I made this week’s cupcakes as part of the blog event “They Go Really Well Together,” hosted this month by Chadzilla.
Each month, participants are asked to create a dish featuring two different flavors that you might not have thought of combining. The two flavors, however, are not chosen randomly. According to the creator of the event at blog.khymos.com, “If two (or more) foods have one or more volatile compounds in common, chances are good that they might taste well together.” You see, it’s all based on a science called molecular gastronomy. “The molecule shown in the logo is of 2-methylfuran-3-thiol, a very potent aroma chemical found in coffee, chicken, meat, fish and popcorn – to mention a few.”
While I am no scientist, I do enjoy reading about what these cutting-edge science based chefs come up with. I was excited and a bit nervous to participate in this month’s event: white chocolate and caviar.
At first, I was thinking of making normal vanilla cupcakes and just adding caviar to the frosting, but somehow that felt like cheating. The caviar needed to be throughout the cupcake for it to count. A normal cakey cupcake just didn’t seem like it would work. I, of course, did not do a molecular analysis. I went with my gut. My gut told me to go for a white chocolate caviar cheesecake cupcake.
I know some of you think cheesecakes in cupcake wrappers are not cupcakes. We’ve been through this before. However, I figure white chocolate is clearly not chocolate and people have been letting that slide forever, so just work with me here.
My first taster, as always, was my husband: “There is nothing I like about this cupcake.” He has never had such a strong negative reaction to a cupcake before.
I was worried, but I thought it was tasty. The flavors did, in fact, go well together. I love sweet and salty and this was no exception. The only thing that wasn’t so pleasing was the slightly fishy aftertaste.
I decided to brave it and bring the cupcakes to a family event. The first taster there was my mother-in-law. “Mmmm,” she said with a smile. “Yes!” I thought, she didn’t spit it out. It turns out that she loves caviar and loves white chocolate and consequently loved these cupcakes. I won’t tell you how many she ended up eating (to protect the innocent).
I proceeded to nonchalantly observe (I tried not to stare people down) as others tried the cupcakes. “Not bad.” “Pretty good.” “Really good.” People actually liked them. Only one person complained about the fishy aftertaste. One guest commented on how the sweet and salty combo made her think of the salted caramels that are so popular now.
Will I Be Making Them Again?
I don’t plan on making them again. They were good but not “wow” good. However, if you like white chocolate and caviar, give them a try or try some of the other white chocolate and caviar combinations once the TGRWT #8 is complete.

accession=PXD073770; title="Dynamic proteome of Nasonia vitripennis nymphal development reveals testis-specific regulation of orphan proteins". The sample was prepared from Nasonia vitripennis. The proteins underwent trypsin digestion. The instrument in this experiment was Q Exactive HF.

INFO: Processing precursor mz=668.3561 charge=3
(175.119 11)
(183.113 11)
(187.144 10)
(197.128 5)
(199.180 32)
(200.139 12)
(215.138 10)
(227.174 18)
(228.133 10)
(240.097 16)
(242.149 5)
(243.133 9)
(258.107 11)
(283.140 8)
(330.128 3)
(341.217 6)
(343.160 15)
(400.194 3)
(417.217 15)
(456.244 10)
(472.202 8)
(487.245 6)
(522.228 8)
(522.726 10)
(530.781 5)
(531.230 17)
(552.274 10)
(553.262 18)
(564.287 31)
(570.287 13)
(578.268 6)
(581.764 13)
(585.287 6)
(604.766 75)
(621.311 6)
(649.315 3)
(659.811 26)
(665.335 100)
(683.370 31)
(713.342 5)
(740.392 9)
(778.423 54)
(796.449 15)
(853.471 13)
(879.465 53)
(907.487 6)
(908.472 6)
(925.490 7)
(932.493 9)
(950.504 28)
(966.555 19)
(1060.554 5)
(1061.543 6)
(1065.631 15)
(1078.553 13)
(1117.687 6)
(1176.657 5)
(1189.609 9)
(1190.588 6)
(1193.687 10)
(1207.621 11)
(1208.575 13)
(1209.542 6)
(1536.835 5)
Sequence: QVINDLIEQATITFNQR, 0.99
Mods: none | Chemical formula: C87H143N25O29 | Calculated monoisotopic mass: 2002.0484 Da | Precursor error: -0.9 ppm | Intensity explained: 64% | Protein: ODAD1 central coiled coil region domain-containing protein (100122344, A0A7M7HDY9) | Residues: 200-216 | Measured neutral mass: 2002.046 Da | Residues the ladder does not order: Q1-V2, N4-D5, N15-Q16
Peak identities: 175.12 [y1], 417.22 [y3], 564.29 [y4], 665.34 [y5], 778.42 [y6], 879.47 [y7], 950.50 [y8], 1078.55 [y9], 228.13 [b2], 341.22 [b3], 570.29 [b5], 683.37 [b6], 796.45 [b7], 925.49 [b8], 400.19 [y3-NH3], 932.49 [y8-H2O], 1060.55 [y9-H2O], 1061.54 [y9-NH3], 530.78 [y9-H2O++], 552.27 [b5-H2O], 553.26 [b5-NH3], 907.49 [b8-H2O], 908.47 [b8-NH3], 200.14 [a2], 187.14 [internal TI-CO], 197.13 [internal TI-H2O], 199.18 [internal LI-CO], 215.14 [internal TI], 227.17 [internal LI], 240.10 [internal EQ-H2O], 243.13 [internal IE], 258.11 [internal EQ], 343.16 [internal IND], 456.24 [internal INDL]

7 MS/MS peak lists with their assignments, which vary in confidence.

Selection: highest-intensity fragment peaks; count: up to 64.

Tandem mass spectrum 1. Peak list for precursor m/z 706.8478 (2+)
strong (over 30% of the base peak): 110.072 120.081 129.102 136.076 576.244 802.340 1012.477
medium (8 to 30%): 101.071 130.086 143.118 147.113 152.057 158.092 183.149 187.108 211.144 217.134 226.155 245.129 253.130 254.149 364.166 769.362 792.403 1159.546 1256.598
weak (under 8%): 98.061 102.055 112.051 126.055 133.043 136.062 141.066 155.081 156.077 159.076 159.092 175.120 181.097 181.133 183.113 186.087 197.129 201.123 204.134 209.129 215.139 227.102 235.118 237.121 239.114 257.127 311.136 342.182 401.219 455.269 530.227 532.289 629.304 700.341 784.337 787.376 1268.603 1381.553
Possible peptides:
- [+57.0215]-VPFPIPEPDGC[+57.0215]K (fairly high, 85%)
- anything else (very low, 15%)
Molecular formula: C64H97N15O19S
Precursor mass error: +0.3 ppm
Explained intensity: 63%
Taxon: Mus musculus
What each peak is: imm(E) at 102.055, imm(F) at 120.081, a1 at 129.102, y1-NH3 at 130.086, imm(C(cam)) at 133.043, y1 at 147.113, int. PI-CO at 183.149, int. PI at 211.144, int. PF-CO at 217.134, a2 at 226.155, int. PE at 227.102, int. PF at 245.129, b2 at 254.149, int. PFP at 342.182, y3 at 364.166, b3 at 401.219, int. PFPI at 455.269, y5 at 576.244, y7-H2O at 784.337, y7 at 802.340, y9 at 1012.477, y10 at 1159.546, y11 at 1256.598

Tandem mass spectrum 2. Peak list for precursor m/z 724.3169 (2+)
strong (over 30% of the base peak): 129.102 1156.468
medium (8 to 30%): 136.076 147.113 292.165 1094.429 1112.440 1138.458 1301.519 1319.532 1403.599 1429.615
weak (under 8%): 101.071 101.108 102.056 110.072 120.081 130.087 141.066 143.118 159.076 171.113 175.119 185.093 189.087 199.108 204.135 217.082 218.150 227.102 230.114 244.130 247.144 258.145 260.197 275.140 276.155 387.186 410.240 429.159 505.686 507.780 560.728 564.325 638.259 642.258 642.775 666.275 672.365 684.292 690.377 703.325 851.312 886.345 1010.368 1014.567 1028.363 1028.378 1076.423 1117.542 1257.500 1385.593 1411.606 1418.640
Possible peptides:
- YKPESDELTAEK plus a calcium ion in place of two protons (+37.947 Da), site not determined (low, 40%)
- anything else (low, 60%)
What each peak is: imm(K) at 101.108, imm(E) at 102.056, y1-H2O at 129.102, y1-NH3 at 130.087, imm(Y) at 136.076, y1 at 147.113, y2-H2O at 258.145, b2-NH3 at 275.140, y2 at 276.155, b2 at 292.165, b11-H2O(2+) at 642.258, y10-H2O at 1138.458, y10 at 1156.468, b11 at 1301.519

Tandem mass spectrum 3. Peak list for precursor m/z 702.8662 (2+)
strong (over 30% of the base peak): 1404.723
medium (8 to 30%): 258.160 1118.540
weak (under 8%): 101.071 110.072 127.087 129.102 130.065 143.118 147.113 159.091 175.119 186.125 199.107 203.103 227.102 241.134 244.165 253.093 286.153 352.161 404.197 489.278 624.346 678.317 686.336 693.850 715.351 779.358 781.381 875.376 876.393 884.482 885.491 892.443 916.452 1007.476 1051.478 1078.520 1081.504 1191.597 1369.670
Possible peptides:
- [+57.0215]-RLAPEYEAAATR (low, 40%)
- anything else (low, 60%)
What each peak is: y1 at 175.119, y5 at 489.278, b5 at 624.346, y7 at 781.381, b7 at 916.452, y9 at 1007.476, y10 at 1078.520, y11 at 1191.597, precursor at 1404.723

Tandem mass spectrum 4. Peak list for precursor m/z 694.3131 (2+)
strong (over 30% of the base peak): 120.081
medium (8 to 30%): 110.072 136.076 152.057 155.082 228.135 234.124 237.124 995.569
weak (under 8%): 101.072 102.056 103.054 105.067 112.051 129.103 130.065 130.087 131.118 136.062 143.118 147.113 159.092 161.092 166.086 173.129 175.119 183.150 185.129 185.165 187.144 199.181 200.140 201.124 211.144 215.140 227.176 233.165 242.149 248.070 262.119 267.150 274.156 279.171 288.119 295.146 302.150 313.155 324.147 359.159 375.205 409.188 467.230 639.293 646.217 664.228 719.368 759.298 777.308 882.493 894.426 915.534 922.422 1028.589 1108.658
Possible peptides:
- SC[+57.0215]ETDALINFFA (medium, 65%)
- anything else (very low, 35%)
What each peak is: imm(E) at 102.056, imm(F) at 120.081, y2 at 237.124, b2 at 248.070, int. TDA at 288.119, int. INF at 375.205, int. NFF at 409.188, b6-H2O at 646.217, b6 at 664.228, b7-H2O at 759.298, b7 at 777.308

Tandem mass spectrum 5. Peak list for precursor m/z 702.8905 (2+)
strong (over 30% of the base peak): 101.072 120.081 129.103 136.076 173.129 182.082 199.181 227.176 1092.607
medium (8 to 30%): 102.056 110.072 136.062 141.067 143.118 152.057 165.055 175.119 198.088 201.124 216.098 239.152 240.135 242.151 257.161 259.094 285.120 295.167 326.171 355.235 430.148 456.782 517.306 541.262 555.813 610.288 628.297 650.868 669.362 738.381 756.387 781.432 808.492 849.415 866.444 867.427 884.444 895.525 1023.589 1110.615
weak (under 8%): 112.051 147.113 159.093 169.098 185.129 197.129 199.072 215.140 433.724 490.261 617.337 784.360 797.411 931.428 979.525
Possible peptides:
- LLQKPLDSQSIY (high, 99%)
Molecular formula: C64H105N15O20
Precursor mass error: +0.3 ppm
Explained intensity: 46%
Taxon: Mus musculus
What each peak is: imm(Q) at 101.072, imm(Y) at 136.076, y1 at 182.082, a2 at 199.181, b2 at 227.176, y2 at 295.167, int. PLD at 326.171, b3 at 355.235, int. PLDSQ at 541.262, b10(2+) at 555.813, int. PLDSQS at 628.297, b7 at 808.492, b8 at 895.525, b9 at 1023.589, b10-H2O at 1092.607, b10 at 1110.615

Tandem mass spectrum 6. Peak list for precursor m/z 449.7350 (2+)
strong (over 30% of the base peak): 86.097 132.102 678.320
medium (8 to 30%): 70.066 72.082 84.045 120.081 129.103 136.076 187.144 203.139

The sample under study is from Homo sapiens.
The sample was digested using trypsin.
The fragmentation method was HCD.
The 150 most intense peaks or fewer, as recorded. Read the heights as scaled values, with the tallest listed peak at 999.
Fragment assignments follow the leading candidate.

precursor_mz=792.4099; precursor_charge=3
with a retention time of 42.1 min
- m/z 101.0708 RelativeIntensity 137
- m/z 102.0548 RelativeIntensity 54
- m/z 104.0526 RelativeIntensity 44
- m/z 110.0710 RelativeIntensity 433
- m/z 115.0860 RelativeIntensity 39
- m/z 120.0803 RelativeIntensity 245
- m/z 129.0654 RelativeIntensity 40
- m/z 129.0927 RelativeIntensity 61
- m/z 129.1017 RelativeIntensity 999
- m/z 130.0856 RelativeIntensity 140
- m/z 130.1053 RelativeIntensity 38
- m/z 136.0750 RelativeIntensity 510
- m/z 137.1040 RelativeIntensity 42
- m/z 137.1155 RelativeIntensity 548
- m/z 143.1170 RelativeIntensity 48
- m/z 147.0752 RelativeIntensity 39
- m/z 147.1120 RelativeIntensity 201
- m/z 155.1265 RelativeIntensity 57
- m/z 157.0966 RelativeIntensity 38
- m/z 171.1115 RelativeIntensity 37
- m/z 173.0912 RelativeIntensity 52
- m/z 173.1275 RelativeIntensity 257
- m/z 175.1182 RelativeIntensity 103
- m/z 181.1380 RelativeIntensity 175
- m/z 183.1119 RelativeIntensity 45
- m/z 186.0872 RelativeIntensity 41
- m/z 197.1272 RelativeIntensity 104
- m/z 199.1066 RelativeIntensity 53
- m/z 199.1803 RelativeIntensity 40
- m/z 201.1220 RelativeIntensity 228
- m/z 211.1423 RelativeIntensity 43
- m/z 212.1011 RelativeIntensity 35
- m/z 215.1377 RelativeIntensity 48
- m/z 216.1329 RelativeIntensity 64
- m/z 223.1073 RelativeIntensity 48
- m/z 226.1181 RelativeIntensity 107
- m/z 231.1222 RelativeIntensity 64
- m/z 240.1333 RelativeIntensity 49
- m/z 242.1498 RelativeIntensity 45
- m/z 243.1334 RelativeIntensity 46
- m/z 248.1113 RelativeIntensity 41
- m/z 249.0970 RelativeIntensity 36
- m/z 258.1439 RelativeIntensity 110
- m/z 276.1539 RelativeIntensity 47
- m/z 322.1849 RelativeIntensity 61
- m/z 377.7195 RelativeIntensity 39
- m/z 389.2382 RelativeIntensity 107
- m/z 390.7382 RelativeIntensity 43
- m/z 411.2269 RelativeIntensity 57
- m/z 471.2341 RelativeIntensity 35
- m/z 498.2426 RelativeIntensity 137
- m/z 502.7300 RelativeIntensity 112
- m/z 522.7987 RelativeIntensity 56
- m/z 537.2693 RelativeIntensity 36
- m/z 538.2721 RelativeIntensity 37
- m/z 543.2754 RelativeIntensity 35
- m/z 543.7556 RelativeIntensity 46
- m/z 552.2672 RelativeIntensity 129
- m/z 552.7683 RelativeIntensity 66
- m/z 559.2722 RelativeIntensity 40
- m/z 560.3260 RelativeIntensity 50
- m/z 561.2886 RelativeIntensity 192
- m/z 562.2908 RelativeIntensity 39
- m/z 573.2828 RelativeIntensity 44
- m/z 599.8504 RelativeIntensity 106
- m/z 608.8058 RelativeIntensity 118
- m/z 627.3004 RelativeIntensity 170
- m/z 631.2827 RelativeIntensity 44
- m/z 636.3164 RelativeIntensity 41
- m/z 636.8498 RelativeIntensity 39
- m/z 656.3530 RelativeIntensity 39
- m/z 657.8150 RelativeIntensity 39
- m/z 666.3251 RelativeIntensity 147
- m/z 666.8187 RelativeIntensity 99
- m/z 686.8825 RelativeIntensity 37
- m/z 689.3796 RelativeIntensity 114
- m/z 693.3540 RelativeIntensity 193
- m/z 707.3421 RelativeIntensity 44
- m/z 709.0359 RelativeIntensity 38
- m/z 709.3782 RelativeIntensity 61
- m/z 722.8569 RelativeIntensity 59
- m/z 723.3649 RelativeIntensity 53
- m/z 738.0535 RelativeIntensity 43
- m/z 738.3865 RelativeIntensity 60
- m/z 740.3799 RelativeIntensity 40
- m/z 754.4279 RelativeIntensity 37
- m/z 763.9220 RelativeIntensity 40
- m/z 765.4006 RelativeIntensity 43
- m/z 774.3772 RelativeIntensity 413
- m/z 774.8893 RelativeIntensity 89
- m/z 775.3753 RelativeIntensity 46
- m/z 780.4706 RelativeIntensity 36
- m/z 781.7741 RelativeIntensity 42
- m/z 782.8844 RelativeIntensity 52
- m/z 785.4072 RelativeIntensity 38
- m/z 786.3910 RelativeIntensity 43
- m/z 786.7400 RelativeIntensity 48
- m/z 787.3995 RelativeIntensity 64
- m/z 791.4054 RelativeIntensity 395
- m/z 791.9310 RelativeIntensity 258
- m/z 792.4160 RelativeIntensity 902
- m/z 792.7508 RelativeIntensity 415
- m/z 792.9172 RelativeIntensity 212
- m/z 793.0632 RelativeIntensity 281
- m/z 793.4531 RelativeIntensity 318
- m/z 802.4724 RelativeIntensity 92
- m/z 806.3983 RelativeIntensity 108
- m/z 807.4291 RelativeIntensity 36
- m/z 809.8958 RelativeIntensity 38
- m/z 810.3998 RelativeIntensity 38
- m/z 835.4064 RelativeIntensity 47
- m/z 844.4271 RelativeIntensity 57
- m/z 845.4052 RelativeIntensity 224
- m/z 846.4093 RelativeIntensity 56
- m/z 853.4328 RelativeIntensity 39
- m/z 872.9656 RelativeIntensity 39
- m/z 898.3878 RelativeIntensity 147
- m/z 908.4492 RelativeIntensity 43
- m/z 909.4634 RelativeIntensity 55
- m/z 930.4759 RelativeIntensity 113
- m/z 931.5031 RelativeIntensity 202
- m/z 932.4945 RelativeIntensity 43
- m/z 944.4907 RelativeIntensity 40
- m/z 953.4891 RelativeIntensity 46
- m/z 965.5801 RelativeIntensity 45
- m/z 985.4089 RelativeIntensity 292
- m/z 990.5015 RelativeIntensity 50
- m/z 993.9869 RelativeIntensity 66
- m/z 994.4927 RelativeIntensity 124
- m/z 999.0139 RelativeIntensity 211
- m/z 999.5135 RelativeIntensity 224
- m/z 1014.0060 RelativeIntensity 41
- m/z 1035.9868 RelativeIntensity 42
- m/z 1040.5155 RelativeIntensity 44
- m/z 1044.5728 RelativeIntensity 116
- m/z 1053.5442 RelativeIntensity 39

I used a white chocolate cheesecake recipe from allrecipes, and simply mixed in some caviar. I topped the cupcakes with a white chocolate caviar butter cream frosting. I adapted the recipe from Food and Wine.
If you've tried this recipe, please RATE THE RECIPE and leave a comment below!
White Chocolate Caviar Cheesecake Cupcakes: Eww?
Molecular gastronomy means combining two flavors that connect on a molecular level, hence white chocolate and caviar.
- 4 1 ounce squares white chocolate
- 3 8 ounce packages cream cheese
- 3/4 cup white sugar
- 1/4 cup all-purpose flour
- 3 eggs
- 1/2 cup heavy whipping cream
- 1/2 teaspoon vanilla extract
- 1 tsp caviar
- 2 sticks 1/2 pound unsalted butter, softened
- 12 ounces white chocolate melted and cooled slightly
- 1 cup confectioners' sugar
- 1 teaspoon pure vanilla extract
- 2 t caviar
Preheat oven to 300 degrees F (150 degrees C). Place the cream cheese, sugar, and flour in a mixing bowl and cream until light and fluffy. Beat in eggs one at a time, mixing well after each addition. Scrape bowl.
Melt 4 ounces of the white chocolate. With an electric mixer on low speed, mix melted white chocolate into cream cheese mixture. Keeping electric mixer on low, slowly beat in the vanilla and 1/2 cup of heavy cream. Blend well. Mix in caviar. Pour in cupcake wrapper.
Bake at 300 degrees F (150 degrees C) for about 20 minutes, or until center of the cheesecake is just firm. Cool at room temperature for 30 min. Refrigerate until set prior to frosting.
In a large bowl, using a handheld electric mixer, beat the butter at medium speed until creamy. Beat in the melted white chocolate. Add the confectioners' sugar and vanilla and beat at low speed, scraping the sides and bottom of the bowl, until light and fluffy. Mix in caviar.
I had trouble piping this frosting because the white chocolate either a) solidified really quickly and gunked up the tip or b) was not fully melted in the first place. I ended up just spreading it and using a toothpick to swirl the caviar around.
This article from The Guardian about white chocolate and caviar is definitely worth reading.
Also check out this new site on Food Pairings. It doesn’t include white chocolate and caviar, but it may give you some really interesting ideas on how to combine flavors which you may not have thought of.